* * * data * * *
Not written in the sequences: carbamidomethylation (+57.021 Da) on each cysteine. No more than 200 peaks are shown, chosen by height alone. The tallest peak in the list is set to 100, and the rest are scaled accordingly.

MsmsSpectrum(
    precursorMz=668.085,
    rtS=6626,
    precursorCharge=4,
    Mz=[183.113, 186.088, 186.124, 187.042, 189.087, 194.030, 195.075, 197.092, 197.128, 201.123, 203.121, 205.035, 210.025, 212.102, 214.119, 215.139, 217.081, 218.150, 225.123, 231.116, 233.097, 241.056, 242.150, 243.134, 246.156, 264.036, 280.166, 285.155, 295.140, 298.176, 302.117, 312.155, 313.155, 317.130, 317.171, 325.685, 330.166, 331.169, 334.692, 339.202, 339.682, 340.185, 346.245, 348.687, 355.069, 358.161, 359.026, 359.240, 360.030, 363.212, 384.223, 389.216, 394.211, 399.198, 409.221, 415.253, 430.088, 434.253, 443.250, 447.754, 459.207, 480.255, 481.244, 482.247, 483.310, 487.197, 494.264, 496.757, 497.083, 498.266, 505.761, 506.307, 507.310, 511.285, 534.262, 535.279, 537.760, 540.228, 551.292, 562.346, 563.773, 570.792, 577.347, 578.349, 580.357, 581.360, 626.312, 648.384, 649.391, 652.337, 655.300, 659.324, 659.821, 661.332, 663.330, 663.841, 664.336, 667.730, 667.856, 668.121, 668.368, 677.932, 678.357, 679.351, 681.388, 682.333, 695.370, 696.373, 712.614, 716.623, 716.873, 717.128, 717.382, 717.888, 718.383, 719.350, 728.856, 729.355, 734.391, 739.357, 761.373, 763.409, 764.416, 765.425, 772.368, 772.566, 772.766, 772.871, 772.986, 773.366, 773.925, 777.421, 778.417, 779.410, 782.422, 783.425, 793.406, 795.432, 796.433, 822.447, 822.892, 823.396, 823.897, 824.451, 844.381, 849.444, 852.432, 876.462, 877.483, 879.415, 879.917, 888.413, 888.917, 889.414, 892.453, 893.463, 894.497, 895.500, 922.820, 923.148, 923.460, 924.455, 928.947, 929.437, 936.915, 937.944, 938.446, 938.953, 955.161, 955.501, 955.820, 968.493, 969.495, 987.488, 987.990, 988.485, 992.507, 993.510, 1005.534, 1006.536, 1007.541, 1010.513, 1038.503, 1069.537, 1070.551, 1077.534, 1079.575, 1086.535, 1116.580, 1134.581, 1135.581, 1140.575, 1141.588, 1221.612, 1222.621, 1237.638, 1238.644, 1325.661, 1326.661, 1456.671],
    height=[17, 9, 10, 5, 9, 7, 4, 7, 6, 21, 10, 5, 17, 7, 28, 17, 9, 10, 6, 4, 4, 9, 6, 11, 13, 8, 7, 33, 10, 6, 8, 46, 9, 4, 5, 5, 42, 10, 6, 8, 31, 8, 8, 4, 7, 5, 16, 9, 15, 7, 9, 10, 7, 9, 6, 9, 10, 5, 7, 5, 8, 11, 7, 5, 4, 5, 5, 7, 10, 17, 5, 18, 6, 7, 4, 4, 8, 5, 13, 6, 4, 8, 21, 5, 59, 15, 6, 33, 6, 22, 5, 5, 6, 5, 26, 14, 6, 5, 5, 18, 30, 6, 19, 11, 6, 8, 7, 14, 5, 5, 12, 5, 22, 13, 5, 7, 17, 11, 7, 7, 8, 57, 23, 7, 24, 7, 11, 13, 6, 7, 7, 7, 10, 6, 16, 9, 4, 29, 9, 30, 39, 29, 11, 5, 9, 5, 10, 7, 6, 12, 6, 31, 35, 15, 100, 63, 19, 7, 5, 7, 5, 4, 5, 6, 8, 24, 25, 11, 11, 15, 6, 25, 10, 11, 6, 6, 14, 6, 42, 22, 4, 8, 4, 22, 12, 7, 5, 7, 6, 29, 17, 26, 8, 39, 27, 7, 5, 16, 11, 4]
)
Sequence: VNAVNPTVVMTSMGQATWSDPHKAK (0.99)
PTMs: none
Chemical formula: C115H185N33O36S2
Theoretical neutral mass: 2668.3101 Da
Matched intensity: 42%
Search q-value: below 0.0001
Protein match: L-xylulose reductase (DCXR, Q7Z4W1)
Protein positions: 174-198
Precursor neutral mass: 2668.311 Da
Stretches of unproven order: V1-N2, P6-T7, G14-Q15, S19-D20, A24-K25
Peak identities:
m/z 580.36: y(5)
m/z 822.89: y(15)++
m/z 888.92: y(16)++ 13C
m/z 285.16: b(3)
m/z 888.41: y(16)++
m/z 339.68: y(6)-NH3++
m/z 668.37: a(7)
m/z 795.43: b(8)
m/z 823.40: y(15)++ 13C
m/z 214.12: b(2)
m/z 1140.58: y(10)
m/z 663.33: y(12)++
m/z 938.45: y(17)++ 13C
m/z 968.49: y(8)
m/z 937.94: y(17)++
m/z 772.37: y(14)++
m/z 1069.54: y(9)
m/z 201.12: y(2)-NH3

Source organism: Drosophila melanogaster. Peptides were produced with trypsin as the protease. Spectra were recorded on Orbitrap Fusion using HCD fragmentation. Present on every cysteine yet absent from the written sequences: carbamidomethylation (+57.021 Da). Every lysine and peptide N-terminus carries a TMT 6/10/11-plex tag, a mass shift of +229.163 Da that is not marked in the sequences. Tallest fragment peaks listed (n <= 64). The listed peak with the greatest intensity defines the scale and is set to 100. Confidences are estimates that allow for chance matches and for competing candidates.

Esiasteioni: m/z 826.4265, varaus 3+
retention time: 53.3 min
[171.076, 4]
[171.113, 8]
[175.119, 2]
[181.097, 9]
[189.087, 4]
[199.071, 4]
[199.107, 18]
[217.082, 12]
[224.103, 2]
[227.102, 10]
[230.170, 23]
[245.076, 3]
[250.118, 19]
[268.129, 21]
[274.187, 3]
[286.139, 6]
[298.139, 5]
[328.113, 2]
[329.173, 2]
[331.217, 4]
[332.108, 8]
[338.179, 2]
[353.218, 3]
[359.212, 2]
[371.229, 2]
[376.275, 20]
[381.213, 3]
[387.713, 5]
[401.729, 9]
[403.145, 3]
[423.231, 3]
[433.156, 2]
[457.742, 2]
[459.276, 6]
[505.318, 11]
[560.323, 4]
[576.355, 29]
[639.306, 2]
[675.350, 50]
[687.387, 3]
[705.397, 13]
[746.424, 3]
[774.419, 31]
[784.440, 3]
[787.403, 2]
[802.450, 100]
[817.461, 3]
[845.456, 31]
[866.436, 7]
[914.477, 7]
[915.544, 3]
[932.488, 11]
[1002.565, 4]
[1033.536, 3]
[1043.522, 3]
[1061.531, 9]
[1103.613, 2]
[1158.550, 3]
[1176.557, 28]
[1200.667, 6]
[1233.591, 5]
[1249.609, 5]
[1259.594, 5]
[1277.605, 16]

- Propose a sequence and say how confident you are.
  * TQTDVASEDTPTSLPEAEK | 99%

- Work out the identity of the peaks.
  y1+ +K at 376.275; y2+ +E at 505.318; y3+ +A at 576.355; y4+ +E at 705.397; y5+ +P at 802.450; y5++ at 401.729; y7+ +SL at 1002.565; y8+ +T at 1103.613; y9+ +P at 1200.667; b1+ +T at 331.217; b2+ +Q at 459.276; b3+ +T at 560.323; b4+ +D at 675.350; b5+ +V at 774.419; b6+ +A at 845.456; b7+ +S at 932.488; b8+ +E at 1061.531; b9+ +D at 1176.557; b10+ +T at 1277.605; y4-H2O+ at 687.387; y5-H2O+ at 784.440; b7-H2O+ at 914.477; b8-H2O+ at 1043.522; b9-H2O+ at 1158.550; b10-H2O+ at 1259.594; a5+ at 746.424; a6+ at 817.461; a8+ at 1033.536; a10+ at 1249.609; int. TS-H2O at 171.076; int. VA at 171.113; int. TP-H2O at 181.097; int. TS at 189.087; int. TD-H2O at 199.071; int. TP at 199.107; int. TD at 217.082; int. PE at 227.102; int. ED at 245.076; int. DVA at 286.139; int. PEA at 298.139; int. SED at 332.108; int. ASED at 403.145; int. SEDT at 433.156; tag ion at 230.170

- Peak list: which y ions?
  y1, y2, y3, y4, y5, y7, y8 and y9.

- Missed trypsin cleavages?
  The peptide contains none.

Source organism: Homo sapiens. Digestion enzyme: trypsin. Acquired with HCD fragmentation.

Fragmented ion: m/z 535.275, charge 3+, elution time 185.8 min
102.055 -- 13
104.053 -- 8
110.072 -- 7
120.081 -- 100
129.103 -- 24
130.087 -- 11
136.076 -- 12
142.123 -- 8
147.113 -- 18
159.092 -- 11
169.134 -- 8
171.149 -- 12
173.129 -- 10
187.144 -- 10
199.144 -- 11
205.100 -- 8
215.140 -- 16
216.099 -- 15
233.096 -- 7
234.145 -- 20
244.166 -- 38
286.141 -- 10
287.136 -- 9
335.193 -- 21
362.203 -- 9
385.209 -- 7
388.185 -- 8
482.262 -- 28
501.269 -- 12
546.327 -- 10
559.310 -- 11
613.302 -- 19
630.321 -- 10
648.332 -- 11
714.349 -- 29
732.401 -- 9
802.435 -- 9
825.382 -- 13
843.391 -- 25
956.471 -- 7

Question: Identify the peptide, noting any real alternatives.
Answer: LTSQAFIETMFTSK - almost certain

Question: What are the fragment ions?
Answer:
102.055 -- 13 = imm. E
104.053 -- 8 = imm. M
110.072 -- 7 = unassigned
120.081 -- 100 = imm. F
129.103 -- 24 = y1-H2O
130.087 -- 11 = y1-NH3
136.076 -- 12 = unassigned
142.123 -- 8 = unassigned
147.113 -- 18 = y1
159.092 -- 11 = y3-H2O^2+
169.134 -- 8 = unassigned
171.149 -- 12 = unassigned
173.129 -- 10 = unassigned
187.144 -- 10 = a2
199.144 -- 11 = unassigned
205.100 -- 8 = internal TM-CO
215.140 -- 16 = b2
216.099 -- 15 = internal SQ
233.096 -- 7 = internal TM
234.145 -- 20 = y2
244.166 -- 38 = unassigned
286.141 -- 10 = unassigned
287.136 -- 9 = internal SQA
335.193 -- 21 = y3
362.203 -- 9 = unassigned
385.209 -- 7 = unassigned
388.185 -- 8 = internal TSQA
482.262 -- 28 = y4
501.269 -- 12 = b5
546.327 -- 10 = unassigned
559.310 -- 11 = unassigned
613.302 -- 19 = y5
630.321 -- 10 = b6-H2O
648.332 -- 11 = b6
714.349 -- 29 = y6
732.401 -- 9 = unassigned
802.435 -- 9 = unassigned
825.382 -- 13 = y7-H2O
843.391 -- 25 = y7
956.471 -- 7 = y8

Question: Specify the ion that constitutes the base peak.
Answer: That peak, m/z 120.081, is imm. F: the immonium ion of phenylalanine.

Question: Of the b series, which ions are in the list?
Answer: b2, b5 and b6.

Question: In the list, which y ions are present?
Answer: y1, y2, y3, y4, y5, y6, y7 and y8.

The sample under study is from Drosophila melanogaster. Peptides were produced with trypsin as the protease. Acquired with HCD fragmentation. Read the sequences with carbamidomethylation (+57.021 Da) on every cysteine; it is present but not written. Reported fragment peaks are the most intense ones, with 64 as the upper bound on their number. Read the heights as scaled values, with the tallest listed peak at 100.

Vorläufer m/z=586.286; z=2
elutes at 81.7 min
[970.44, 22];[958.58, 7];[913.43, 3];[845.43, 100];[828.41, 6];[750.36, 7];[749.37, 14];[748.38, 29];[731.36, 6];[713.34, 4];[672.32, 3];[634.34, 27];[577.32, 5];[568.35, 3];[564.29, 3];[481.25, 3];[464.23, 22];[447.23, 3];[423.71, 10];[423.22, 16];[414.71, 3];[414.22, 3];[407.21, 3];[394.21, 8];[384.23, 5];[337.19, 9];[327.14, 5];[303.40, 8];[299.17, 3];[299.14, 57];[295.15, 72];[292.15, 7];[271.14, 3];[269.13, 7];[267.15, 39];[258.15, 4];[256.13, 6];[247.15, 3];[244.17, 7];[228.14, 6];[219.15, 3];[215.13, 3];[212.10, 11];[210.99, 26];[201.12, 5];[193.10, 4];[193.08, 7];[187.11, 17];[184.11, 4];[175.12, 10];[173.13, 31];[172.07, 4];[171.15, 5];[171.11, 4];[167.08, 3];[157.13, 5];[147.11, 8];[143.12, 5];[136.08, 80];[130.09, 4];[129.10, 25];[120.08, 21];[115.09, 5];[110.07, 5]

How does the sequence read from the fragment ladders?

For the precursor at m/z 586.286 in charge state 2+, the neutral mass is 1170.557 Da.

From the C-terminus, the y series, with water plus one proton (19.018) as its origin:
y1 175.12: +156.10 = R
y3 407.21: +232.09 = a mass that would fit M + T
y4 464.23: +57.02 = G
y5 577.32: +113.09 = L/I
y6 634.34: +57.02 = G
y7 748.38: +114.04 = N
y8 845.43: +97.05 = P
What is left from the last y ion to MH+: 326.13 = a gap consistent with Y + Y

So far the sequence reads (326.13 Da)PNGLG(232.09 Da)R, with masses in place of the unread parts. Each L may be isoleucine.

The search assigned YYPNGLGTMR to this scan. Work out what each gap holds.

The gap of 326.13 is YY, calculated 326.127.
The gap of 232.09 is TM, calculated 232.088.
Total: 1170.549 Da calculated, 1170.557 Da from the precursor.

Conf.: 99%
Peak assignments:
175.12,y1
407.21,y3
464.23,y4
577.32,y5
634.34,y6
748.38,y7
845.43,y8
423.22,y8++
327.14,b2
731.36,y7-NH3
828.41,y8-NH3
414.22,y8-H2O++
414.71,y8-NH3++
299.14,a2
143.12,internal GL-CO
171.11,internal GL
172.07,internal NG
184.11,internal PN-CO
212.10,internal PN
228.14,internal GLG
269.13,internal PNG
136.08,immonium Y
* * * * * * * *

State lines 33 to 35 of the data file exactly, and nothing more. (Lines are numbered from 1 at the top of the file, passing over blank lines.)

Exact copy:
m/z 968.49: y(8)
m/z 937.94: y(17)++
m/z 772.37: y(14)++